Open-cast mine vs long-term jobs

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illegal mining Tiro Ramatlhatse A judge will ponder the legal arguments on whether or not to suspend a new mining venture at Mtunzini, KZN. File picture: Tizo Ramatlhatse

Durban - As Durban High Court Judge Rashid Vahed ponders the legal arguments on whether or not to suspend a new mining venture at the coastal resort of Mtunzini, opinions outside the court chambers remain sharply divided.

Six traditional leaders from the North Coast issued a statement last week expressing “full support” for the mining group Tronox and its plan to dig up heavy minerals next to the northern coastal resort.

The six inkosis – Sam Mthembu (Somopho tribal authority) C Chili (Dube tribal authority) M Mkhwanazi (Mkhwanazi tribal authority), V Zulu (Ogagwini tribal authority), MT Nzuza (Nzuza tribal authority) and K Mathaba (Macambini tribal authority) – said they were directly affected by the proposed Fairbreeze mine at Mtunzini.

“We represent populations of some 45 000 people, at least 65 percent of whom are devastated by unemployment and poverty,” they said.

“They have to face the prospects of going to bed hungry on a daily basis.”

Mthembu also chairs the Tronox procurement committee which awards financial contracts to local communities employed at the company’s existing operations at Hillendale mine near Richards Bay, and its furnace and process facility near Empangeni.

“Tronox may not be able to solve all the problems we face as communities.

“They have made, however, and will continue to make a difference by providing employment and creating procurement opportunities, not only for the affected rural communities, but for the people of the region as well.”

The six traditional leaders said they believed that the recent high court interdict application against Tronox was led by a “tiny minority of individuals” opposed to mining.

“The indigenous trees are our friends.

“We know how to look after them… but we want to do that responsibly.

“Where we need to decide what should take precedence, we value human life more. We would rather save life that will continue to plant trees.”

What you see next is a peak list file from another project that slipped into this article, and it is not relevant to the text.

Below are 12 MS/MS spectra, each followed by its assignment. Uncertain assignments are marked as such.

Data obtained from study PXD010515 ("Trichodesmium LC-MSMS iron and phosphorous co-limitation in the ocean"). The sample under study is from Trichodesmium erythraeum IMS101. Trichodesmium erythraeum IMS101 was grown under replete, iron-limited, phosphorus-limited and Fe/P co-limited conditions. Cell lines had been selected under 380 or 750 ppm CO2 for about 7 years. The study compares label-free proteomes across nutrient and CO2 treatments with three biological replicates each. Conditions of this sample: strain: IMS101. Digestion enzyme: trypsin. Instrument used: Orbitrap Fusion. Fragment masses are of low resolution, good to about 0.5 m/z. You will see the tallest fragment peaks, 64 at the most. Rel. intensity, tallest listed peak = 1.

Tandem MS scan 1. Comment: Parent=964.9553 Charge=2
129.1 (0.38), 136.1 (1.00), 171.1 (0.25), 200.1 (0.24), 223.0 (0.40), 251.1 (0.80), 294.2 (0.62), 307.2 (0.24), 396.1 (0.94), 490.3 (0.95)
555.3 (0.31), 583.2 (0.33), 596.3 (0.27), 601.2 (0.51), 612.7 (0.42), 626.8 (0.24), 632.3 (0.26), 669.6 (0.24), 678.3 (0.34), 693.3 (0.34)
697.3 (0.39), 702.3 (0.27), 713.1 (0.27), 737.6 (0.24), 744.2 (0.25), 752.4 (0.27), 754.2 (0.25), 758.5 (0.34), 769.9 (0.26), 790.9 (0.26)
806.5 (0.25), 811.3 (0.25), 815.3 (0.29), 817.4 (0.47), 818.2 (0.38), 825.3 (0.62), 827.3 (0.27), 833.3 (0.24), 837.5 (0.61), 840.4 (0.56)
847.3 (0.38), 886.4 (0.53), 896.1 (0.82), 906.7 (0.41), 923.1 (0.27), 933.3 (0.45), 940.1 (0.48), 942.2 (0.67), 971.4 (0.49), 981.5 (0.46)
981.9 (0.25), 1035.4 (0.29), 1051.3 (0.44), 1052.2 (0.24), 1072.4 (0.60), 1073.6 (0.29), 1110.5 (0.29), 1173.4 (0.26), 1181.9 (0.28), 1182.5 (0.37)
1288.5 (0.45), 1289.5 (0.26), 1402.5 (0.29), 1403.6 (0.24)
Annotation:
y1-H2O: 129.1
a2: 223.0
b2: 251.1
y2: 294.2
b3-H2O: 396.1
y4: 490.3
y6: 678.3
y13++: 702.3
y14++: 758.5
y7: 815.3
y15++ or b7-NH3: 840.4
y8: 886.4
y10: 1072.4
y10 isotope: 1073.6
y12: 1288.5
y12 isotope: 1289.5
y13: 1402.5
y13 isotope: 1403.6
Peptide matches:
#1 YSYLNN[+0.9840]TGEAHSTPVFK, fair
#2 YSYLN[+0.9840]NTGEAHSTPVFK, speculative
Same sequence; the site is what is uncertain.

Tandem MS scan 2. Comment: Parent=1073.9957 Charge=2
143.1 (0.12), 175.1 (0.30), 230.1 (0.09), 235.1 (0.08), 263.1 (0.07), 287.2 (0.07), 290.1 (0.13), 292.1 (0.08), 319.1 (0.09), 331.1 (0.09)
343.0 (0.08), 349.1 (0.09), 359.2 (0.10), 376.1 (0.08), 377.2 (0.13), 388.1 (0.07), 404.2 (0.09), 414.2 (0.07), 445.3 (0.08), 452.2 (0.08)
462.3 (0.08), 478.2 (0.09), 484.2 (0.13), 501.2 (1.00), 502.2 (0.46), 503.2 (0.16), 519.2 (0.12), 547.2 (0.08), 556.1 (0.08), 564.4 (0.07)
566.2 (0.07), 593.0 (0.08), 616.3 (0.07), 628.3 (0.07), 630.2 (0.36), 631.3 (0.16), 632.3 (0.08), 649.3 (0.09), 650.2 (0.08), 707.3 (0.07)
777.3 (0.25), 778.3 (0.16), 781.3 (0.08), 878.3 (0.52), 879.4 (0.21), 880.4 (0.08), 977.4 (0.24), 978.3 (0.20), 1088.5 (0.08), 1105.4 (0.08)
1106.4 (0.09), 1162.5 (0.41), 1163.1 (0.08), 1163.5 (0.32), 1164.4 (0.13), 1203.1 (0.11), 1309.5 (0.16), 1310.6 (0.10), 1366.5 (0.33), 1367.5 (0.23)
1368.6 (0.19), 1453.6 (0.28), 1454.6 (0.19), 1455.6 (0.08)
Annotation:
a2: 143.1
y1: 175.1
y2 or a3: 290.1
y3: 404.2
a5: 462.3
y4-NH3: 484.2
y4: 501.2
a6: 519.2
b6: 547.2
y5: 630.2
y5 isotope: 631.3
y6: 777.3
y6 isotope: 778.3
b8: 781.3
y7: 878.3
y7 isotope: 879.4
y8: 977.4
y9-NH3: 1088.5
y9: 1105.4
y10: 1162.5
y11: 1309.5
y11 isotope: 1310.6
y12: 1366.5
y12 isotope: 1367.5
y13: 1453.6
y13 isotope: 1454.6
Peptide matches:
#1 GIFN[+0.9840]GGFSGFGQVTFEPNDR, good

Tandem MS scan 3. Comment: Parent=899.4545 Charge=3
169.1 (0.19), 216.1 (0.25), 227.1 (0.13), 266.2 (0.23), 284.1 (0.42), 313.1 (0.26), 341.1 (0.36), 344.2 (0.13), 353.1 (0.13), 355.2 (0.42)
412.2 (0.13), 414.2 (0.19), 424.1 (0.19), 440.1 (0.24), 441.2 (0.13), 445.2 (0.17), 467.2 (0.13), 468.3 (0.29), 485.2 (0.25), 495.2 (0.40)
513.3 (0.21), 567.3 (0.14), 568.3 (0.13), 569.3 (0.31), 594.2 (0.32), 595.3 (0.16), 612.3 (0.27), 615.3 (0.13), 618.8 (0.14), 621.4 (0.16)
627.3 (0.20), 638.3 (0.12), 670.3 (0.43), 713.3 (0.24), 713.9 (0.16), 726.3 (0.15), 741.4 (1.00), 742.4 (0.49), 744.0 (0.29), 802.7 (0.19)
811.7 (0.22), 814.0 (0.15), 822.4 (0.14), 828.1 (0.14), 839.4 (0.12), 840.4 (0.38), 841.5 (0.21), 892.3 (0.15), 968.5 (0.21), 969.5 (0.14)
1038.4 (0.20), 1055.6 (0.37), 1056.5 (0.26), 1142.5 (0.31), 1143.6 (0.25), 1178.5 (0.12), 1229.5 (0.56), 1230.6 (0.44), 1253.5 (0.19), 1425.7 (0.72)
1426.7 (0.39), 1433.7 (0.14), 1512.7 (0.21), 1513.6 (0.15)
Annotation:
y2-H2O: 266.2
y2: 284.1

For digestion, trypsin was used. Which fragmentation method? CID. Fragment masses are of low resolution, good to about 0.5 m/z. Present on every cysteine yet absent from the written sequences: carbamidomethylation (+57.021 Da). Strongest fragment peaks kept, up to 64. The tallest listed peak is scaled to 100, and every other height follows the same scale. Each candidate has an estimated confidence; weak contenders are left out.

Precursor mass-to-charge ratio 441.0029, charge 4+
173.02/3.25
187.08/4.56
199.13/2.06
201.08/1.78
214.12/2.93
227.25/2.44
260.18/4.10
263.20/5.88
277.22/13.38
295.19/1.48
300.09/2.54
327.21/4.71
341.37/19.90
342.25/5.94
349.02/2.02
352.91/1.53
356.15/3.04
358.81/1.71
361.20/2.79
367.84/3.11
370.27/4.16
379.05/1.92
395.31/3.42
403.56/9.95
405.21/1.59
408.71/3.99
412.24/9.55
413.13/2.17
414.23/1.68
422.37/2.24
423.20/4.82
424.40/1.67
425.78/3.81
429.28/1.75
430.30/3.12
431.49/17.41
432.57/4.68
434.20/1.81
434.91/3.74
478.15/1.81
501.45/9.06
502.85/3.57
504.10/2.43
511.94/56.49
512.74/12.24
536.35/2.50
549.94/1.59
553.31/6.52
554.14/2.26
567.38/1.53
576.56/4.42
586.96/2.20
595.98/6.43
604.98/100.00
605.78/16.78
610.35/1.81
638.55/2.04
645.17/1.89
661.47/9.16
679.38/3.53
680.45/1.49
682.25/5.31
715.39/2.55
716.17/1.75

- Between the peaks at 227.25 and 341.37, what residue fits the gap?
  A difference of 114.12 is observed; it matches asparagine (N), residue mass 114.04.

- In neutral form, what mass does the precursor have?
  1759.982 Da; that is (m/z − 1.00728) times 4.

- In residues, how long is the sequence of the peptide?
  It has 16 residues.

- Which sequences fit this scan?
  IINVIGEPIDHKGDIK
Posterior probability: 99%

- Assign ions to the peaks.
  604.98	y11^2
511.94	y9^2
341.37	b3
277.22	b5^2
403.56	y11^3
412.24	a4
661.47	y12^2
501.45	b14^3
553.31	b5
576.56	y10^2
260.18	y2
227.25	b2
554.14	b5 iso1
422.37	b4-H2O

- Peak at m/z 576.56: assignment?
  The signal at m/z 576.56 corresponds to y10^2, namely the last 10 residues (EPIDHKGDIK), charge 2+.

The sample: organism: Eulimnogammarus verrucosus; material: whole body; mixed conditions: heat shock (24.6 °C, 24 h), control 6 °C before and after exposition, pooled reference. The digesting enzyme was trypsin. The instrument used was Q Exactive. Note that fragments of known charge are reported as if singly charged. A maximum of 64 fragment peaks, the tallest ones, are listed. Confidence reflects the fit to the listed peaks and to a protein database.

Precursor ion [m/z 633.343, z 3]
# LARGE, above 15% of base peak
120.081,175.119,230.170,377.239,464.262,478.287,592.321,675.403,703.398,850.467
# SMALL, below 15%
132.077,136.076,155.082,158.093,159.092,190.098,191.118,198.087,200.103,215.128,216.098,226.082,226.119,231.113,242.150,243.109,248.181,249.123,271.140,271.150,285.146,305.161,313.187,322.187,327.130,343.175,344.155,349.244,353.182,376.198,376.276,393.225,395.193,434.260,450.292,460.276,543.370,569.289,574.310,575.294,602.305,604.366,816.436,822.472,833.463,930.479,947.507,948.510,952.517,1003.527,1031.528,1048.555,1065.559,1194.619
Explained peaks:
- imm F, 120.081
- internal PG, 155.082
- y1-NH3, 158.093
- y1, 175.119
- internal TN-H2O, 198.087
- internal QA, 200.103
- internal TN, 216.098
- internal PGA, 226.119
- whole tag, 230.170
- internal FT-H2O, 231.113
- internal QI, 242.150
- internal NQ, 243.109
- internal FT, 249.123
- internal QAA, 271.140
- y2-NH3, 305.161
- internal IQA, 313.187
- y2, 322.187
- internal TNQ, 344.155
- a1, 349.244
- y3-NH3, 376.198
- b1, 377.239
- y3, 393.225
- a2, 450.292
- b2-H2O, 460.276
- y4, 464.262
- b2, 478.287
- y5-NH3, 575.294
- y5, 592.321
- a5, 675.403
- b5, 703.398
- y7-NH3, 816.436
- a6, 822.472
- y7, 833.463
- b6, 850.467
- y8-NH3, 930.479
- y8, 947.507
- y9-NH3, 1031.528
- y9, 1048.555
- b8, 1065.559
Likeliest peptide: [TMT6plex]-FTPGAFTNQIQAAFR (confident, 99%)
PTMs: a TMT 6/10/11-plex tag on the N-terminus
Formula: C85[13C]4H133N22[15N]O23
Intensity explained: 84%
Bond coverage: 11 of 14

Taking a very different view, the SOS Mtunzini campaign also issued an e-mail appeal last week for money to fund legal interdict proceedings against Tronox.

SOS Mtunzini, a joint campaign by the Mtunzini Residents’ Association and the Mtunzini Conservancy, said large parts of the Zululand region were under increasing pressure from mining groups.

At sea, prospecting companies were searching for minerals and oil, while on land, several mining companies were planning expansions to opencast mining operations.

“Such rampant unplanned expansion of mining has the potential to ruin the entire eastern seaboard of SA and reduce it to chaos,” they said.

“The potential for sustainable job-creating industries like agriculture and tourism will be lost to short-term open-cast mining projects.”

“Tronox seems to have taken the stance that it will simply start mining, and that it will continue unless someone stops it.

“If we don’t act, who will? To do this we need to raise about R300 000 to interdict Tronox and compel it to subject its proposal to a detailed planning application before the Umlalazi Municipality.”

Judgment was reserved last week after argument from Tronox and the Mtunzini Conservancy, with indications that a ruling may be issued before Friday. - The Mercury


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